This post will give you top tips on how to plan and prepare for your student life at the University of York. This is an incredibly exciting time for you but moving away from home or simply just going to university, can be stressful. Whilst my experience may differ from yours, I have selected some common points which you might want to consider.
When you arrive at university, you will need to upload a photograph of yourself onto the University’s portal, eVision, in order to apply for your student ID card. Try to get this done as quickly as possible, especially as you will need this card to access facilities such as the library and paying for meals if you’re in catered accommodation. Speaking of cards, if you travel by train or coach then it may be worth investing in a railcard or a coachcard to get student discounts on those hefty ticket prices.
Working whilst studying
If you envisage yourself applying for a paid or voluntary role, such as working as a Student Ambassador with Access and Outreach (or your department), or perhaps volunteering with York Students in Schools (YSIS), you may want to consider checking what identity documents you will need to obtain a DBS check. Make sure to find out how these documents will be authenticated because you might need to bring hard copies with you. Other roles may require other forms of identification so take a look before coming to university.
Packing up and moving in
Please don’t feel as if you need to bring your entire kitchen with you. What I will say is make sure to include cooking utensils! Whilst it’s important to ensure that you have brought the ultimate kitchen squad with you (plates, pots, pans, glasses and so on), you might be able to borrow someone else’s less-used items on the odd occasion. In my first year, one of my flatmate’s brought up a panini press/toastie maker/whatever you want to call it. It simply didn’t make sense to have more than one in the kitchen. I recommend bringing easily distinguishable cutlery and plates, because these often go amiss and you find yourself packing up two forks when you leave your accommodation! You must be thinking, did she just say plates? Yes, that’s right. I managed to lose a big round plate at the end of first year.
Tinned goods and dry foods are also a good option. If your kitchen has limited cupboard space, you can even keep these foods in your room. I personally didn’t buy tinned foods (I have never had beans on toast) but I did christen one of my drawers “Snacktopia” and I stuffed it with mini boxes of Special K and biscuits. On the topic of food, York has some excellent specialty shops located close to campus. For example, just down the road from Campus West is ‘Makkah International,’ a shop that sells quality halal meat, all the spices under the sun, and more.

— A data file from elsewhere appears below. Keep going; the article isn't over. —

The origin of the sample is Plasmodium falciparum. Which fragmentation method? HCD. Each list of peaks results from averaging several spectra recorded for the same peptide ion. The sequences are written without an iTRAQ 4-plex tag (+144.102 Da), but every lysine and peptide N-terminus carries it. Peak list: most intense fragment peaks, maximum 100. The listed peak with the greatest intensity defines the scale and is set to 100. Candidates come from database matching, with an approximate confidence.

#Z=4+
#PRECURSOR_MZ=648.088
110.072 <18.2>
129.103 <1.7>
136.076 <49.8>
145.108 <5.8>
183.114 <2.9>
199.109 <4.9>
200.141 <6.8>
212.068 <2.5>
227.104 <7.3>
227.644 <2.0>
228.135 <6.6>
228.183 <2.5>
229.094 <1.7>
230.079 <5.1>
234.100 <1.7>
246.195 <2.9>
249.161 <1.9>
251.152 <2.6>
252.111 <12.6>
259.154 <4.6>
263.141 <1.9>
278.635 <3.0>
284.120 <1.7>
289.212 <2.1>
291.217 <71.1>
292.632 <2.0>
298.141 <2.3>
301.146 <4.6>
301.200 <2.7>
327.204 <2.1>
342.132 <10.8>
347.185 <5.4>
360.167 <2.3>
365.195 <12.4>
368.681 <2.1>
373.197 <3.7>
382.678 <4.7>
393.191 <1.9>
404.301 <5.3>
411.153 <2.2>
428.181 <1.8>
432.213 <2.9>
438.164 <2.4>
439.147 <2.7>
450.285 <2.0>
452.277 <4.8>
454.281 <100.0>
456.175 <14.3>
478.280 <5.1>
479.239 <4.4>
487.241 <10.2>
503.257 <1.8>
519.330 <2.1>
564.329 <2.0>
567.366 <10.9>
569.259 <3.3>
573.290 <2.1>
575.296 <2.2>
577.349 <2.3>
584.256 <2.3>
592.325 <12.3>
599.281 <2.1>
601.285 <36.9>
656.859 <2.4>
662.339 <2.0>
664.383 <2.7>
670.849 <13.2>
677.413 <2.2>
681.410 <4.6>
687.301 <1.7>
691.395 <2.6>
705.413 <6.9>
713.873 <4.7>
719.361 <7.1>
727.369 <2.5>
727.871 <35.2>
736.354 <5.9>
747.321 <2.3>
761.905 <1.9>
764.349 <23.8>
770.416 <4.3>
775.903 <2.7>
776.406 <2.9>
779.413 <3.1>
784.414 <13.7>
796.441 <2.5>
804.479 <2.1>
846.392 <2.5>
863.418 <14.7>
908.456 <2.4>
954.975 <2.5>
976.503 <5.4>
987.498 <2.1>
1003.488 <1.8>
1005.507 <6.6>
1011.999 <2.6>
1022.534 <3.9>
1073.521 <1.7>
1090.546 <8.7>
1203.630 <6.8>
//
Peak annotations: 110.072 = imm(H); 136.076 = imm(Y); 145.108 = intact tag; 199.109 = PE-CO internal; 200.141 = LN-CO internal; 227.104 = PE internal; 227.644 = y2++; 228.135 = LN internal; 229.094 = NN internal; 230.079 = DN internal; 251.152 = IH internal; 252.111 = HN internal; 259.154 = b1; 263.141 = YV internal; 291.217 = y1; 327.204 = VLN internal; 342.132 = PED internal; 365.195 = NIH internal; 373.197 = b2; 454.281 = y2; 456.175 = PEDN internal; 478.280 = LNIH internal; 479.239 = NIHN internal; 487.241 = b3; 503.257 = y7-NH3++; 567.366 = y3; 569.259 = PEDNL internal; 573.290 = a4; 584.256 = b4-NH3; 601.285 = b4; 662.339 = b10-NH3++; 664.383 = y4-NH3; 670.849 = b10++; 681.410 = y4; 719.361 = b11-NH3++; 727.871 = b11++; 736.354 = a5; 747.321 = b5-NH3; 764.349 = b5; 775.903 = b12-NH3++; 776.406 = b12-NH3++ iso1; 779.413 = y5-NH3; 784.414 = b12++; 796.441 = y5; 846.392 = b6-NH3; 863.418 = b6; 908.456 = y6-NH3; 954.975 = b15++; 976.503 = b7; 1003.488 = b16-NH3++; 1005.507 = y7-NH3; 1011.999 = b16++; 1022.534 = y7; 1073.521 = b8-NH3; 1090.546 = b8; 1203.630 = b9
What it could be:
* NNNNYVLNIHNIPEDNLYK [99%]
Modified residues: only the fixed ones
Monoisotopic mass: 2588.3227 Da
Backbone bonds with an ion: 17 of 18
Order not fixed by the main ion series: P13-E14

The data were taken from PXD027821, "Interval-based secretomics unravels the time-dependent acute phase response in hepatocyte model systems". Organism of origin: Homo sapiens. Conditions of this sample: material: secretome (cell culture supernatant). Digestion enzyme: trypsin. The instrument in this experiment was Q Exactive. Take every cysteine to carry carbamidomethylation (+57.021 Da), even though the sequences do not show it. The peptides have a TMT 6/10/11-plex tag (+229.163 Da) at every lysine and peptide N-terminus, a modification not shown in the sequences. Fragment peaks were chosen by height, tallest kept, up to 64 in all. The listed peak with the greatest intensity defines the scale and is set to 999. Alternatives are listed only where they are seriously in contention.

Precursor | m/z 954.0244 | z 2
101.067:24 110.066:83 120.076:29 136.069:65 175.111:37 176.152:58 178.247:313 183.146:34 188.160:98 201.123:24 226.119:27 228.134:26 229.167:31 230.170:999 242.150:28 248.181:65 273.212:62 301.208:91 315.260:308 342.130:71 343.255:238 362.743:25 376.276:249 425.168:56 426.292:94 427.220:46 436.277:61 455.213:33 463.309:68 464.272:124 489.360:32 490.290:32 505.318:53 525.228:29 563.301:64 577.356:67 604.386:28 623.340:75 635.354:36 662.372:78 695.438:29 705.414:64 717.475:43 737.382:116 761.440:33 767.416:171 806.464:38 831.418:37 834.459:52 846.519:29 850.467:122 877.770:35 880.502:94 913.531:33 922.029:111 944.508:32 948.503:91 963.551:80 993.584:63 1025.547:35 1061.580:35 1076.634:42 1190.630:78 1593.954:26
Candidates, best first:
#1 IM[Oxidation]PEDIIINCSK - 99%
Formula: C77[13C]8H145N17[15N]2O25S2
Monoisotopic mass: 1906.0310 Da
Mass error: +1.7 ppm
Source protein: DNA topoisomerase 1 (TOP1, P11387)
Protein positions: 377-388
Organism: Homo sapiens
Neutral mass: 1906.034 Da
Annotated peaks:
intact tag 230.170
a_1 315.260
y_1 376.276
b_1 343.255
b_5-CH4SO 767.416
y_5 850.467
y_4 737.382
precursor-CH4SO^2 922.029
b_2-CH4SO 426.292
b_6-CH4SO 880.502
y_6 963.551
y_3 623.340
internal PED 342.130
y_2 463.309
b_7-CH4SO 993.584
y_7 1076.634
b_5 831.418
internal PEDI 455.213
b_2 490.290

Support at York
Let’s not forget about the most important type of preparation: mental preparation. University requires resilience, perseverance and determination, all whilst appreciating that it will be full of ups and downs; moments where you’re feeling stuck, and in this particular context, overwhelmed by the amount of preparation you have to do. You are not alone and I can guarantee that your flatmates are feeling the same way. I don’t know many people who have come to university physically and emotionally 100% ready to go from day one. Settling in and adjusting to this new level of responsibility is a part of the experience. I can assure you that you will get into the swing of things. It might take some time but it doesn’t mean you’re unprepared, you’re a student forming a routine.
Don’t worry – there is lots of support here at York to help you with the transition! From your college team, to your academic supervisor, there are lots of people there for you during those first few weeks and beyond. If you need to access it, the university also has anonymous helplines and professional counselling services right here on campus. You can always get easy access to the support you need.
In conclusion, try not to worry too much about being prepared for every eventuality. You may forget a baking tray or an A4 folder, it happens. If it seems too overwhelming, break things down by category (for example, important documents, kitchenware, homeware, etc.) or make lists. You’re moving to a new place, environment and I’d say, please don’t get too bogged down in planning. Whilst it’s an important part of moving, once it’s done, try not to dwell on it. If in doubt, please ask questions. The University is here to help you through student life.